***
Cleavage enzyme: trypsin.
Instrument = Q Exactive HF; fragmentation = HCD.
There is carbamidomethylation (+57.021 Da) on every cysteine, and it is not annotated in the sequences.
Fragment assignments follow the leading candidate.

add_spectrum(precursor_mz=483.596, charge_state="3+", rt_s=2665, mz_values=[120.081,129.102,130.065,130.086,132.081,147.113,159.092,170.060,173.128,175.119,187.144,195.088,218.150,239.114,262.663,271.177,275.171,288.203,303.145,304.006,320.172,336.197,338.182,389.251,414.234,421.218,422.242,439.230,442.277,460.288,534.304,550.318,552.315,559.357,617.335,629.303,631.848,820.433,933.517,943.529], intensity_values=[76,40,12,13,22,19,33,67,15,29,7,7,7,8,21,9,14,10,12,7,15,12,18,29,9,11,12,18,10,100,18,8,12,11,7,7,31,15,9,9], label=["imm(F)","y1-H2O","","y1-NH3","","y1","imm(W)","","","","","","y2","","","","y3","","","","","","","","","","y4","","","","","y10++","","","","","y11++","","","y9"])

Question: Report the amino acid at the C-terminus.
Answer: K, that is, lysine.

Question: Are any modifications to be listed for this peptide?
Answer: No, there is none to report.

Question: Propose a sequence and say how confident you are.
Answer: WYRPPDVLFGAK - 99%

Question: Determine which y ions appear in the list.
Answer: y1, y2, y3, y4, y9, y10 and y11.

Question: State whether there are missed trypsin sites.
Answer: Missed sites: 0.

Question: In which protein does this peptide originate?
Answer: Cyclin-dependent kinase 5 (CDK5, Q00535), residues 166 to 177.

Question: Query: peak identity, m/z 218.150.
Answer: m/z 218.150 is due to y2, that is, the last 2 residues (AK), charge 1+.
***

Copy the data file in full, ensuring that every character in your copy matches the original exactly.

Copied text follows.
Cleavage enzyme: trypsin.
Instrument = Q Exactive HF; fragmentation = HCD.
There is carbamidomethylation (+57.021 Da) on every cysteine, and it is not annotated in the sequences.
Fragment assignments follow the leading candidate.

add_spectrum(precursor_mz=483.596, charge_state="3+", rt_s=2665, mz_values=[120.081,129.102,130.065,130.086,132.081,147.113,159.092,170.060,173.128,175.119,187.144,195.088,218.150,239.114,262.663,271.177,275.171,288.203,303.145,304.006,320.172,336.197,338.182,389.251,414.234,421.218,422.242,439.230,442.277,460.288,534.304,550.318,552.315,559.357,617.335,629.303,631.848,820.433,933.517,943.529], intensity_values=[76,40,12,13,22,19,33,67,15,29,7,7,7,8,21,9,14,10,12,7,15,12,18,29,9,11,12,18,10,100,18,8,12,11,7,7,31,15,9,9], label=["imm(F)","y1-H2O","","y1-NH3","","y1","imm(W)","","","","","","y2","","","","y3","","","","","","","","","","y4","","","","","y10++","","","","","y11++","","","y9"])

Question: Report the amino acid at the C-terminus.
Answer: K, that is, lysine.

Question: Are any modifications to be listed for this peptide?
Answer: No, there is none to report.

Question: Propose a sequence and say how confident you are.
Answer: WYRPPDVLFGAK - 99%

Question: Determine which y ions appear in the list.
Answer: y1, y2, y3, y4, y9, y10 and y11.

Question: State whether there are missed trypsin sites.
Answer: Missed sites: 0.

Question: In which protein does this peptide originate?
Answer: Cyclin-dependent kinase 5 (CDK5, Q00535), residues 166 to 177.

Question: Query: peak identity, m/z 218.150.
Answer: m/z 218.150 is due to y2, that is, the last 2 residues (AK), charge 1+.